Drawing from the home-schooling pool of knowledge will not be easy, of course. There is little trust or respect on either side. When home schooling is mentioned in establishment circles, people tend to get jumpy. On the other side, attempted forays into the home-school community are met with a cry of "leave us alone."
But if the oftentimes emotion-laden issues associated with home schooling can be pushed aside, and the home-school community agrees to collaborate with reformers struggling to fix public education, we may have much to learn. The issue for public education is not whether, as some opponents claim, home-schooled children have an unfair advantage because they receive such prime pedagogical fare as one-to-one instruction. Rather, it is whether and how such an advantage can be gained for all children. By studying home schools, reformers perhaps could find something in how children engage in out-of-school learning experiences that could work inside the education system as well.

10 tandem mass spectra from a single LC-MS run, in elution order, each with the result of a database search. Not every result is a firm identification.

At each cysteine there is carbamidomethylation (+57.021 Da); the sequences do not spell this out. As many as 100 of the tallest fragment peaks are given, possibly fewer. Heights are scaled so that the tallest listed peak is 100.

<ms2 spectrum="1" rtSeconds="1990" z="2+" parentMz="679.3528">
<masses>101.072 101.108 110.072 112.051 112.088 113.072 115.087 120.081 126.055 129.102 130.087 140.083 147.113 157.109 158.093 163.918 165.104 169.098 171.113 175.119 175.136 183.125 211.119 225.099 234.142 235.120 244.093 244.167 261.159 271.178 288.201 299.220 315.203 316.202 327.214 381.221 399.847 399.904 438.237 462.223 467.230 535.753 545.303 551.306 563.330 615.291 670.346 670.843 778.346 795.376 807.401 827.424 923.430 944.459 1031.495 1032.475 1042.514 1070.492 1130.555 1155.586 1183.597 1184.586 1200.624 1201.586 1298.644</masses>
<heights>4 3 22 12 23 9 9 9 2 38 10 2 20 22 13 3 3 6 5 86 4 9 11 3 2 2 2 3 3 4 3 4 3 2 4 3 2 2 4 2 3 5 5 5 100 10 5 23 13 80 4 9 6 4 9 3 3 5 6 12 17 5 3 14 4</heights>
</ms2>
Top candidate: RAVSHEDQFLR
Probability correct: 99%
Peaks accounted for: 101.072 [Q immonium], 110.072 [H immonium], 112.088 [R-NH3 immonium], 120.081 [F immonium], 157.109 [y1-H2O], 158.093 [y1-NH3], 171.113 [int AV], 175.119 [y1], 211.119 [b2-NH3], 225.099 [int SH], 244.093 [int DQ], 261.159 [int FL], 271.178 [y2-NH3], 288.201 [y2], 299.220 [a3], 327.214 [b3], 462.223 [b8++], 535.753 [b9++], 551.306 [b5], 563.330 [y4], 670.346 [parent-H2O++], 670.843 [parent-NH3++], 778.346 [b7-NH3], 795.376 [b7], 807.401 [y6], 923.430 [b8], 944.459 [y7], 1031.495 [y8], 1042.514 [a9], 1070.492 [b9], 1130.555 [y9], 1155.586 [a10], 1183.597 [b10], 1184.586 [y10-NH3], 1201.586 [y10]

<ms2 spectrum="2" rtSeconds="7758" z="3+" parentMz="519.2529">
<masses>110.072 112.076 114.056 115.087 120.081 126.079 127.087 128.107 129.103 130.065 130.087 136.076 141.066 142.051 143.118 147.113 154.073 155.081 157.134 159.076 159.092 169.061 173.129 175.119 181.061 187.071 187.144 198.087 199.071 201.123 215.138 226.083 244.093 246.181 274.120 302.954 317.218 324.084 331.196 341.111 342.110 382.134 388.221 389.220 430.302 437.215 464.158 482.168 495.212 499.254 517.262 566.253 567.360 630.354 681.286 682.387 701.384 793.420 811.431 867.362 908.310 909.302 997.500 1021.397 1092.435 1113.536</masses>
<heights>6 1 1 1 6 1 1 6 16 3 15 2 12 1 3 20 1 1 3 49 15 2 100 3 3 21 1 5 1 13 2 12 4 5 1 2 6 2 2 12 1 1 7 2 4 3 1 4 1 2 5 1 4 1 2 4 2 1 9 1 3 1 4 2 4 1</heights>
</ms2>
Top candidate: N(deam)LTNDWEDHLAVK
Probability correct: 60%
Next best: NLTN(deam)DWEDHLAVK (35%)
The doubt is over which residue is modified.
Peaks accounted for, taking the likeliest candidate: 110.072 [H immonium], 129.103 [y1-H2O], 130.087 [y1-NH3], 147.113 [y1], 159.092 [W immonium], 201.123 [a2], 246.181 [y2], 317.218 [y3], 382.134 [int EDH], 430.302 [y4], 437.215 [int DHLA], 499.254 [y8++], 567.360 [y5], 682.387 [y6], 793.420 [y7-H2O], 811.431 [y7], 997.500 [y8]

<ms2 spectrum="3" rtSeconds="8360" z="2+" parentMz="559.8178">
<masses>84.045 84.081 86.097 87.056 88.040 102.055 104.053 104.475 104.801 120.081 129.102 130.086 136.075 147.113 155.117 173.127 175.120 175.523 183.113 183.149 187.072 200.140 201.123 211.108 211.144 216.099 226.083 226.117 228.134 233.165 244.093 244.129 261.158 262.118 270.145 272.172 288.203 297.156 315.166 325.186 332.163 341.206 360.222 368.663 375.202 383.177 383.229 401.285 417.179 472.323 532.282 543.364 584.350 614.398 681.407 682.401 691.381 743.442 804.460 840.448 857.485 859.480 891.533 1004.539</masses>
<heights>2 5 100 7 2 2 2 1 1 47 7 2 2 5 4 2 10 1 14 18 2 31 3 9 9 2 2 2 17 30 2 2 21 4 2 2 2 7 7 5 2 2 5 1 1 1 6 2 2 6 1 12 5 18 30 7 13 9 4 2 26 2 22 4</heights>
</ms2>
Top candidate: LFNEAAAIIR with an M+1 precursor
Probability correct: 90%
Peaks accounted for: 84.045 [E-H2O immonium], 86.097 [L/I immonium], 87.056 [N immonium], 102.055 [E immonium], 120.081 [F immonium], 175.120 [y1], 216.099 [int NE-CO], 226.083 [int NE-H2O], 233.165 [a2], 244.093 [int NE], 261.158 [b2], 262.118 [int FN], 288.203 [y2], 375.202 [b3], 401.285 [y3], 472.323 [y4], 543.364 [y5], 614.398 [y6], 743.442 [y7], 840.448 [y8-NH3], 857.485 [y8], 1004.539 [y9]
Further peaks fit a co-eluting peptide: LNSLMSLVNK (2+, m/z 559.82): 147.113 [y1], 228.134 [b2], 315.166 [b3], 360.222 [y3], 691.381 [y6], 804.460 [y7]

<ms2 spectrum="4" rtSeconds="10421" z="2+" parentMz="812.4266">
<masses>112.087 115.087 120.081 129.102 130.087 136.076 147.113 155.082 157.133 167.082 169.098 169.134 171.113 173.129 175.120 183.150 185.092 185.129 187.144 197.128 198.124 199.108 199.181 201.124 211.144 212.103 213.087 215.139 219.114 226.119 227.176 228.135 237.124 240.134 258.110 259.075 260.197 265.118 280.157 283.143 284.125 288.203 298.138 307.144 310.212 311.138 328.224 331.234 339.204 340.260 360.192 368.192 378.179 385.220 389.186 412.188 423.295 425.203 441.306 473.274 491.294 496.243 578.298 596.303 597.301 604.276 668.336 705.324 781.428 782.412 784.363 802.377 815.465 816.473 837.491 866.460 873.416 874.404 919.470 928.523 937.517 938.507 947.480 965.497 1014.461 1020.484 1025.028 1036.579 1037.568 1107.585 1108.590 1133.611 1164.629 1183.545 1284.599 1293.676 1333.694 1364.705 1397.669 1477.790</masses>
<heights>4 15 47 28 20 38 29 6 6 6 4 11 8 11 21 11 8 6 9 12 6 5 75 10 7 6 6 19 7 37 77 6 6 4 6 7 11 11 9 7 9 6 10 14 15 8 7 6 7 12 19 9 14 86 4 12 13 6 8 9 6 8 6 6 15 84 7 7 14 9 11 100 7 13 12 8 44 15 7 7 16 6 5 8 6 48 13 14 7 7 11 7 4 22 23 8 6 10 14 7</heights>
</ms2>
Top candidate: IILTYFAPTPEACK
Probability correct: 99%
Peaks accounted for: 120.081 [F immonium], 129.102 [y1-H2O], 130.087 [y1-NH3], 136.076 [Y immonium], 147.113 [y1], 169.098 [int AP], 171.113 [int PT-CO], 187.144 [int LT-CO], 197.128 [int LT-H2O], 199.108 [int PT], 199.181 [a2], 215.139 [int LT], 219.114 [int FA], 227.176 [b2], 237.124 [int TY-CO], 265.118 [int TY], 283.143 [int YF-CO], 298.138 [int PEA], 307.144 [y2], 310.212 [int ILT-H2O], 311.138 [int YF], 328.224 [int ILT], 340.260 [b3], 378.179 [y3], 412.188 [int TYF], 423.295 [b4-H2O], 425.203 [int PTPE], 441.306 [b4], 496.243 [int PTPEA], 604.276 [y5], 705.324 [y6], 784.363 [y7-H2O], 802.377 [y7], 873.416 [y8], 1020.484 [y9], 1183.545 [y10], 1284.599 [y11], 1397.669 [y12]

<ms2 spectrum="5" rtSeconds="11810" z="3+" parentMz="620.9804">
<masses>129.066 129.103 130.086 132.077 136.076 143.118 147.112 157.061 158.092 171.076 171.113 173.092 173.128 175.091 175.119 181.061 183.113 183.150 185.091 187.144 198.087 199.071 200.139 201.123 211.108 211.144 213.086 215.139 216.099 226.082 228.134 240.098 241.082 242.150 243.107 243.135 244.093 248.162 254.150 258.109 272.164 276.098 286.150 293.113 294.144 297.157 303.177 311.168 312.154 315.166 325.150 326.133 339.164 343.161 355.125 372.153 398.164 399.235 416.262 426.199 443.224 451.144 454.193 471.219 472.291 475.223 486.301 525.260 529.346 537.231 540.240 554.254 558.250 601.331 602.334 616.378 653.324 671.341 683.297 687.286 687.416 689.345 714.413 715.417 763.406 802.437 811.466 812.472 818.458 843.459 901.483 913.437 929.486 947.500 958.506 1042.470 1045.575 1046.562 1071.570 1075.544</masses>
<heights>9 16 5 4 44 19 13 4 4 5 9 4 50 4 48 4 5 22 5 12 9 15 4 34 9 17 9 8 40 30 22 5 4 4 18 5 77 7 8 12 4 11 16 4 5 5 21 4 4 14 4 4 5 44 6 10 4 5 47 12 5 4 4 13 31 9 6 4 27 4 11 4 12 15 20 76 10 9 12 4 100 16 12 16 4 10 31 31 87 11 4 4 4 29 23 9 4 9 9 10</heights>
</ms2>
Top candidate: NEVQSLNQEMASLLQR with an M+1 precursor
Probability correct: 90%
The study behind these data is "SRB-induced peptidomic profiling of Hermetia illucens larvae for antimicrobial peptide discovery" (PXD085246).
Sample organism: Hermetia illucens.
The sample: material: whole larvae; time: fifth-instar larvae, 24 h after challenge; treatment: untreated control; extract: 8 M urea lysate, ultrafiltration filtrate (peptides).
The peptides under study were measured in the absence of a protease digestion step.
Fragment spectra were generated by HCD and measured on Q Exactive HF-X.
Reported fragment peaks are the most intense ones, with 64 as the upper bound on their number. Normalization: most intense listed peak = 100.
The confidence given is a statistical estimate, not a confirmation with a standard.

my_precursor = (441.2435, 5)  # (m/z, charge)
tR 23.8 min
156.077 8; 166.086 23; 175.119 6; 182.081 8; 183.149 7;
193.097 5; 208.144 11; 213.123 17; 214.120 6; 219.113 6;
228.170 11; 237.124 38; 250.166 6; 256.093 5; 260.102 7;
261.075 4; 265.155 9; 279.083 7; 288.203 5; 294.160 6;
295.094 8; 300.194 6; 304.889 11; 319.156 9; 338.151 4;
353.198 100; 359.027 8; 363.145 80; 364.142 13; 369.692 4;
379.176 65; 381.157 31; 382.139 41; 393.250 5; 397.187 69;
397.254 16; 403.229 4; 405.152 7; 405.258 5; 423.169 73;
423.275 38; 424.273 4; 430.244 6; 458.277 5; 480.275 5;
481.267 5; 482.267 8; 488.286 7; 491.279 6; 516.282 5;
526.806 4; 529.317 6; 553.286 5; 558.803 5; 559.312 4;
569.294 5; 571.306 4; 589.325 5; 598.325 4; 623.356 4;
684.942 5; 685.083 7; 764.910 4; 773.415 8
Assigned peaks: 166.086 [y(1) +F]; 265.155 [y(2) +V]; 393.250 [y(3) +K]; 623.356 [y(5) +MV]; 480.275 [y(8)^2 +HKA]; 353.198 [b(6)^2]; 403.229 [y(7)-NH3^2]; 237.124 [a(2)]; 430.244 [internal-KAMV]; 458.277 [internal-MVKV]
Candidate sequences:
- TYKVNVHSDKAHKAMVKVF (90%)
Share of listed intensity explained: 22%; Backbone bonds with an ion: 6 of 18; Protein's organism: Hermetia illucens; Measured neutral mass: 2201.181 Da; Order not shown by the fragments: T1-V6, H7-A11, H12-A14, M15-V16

The home-school phenomenon provides an opportunity for reformers to strength-en their case for greater parental involvement and the use of diverse schooling approaches matched with individual learning styles. Deft handling of the sensitive privacy and locus-of-control issues, and the skillful crafting of research designs, might provide reformers with useful insights into how to increase parental involvement and provide better individualized instruction.
The complex conflicts between the let-us-do-it-our-way home schoolers and the conventional education establishment are not likely to abate. What is likely to diminish, however, is the degree to which public schools and home schools remain different, as more conventional schools, thanks to the efforts of reformers, become "let us do it our way" schools.
With education rapidly being reshaped by technological advances and efforts to foster diverse and personalized approaches to schooling, schools of the future may look more like home schools look today. For the good of America's children, maybe it is time for us to understand what is happening in home schools and acknowledge that movement's momentum.
Vol. 15, Issue 28, Page 34